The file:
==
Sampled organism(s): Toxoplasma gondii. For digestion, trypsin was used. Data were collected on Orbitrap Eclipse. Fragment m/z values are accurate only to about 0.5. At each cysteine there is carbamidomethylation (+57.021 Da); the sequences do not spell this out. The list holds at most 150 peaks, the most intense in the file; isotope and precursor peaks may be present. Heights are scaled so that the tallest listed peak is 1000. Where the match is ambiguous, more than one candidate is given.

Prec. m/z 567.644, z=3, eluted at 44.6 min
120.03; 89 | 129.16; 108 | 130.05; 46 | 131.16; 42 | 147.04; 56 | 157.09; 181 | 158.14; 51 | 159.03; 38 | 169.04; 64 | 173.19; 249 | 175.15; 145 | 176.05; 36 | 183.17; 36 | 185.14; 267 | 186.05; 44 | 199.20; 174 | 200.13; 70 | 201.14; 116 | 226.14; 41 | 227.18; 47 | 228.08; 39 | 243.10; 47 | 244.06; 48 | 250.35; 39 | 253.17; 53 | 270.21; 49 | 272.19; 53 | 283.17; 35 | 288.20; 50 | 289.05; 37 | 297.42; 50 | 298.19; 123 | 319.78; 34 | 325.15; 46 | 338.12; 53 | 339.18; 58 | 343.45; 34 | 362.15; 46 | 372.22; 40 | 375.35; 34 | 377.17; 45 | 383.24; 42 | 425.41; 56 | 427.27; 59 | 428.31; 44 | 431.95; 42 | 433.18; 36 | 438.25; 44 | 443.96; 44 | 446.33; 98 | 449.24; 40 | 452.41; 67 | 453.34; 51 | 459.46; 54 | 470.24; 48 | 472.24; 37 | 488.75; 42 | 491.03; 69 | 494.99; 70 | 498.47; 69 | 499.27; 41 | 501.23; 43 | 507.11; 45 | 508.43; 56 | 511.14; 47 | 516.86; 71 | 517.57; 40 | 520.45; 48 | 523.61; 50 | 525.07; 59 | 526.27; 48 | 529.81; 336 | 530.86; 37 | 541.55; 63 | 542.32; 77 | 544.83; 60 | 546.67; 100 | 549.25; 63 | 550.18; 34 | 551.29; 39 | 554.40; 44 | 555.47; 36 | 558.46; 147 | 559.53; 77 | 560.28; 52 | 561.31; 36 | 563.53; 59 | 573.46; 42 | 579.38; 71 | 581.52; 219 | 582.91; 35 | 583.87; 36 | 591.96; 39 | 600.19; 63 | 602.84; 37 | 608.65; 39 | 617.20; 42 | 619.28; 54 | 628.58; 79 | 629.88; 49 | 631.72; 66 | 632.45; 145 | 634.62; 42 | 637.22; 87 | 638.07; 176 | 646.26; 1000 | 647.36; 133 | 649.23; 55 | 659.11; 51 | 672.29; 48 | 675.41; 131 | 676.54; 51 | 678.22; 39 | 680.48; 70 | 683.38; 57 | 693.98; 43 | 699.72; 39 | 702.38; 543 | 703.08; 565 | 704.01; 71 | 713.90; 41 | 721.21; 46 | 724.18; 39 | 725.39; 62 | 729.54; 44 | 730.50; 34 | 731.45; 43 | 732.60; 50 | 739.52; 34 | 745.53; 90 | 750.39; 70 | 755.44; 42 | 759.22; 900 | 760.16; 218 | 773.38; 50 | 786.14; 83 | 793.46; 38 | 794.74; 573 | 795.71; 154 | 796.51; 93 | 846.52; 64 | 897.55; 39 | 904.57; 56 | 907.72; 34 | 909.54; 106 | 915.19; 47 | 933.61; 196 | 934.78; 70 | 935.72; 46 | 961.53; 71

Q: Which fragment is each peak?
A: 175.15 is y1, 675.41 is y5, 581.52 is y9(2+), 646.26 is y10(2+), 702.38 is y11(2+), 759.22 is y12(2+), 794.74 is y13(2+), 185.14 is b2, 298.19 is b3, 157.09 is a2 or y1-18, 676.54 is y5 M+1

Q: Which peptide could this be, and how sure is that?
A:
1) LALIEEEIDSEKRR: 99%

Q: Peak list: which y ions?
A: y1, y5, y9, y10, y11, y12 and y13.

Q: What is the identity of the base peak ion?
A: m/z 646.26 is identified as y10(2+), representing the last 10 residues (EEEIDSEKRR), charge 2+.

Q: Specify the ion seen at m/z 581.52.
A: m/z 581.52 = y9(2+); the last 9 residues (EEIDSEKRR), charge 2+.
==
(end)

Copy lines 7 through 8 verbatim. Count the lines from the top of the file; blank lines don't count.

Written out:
A:
1) LALIEEEIDSEKRR: 99%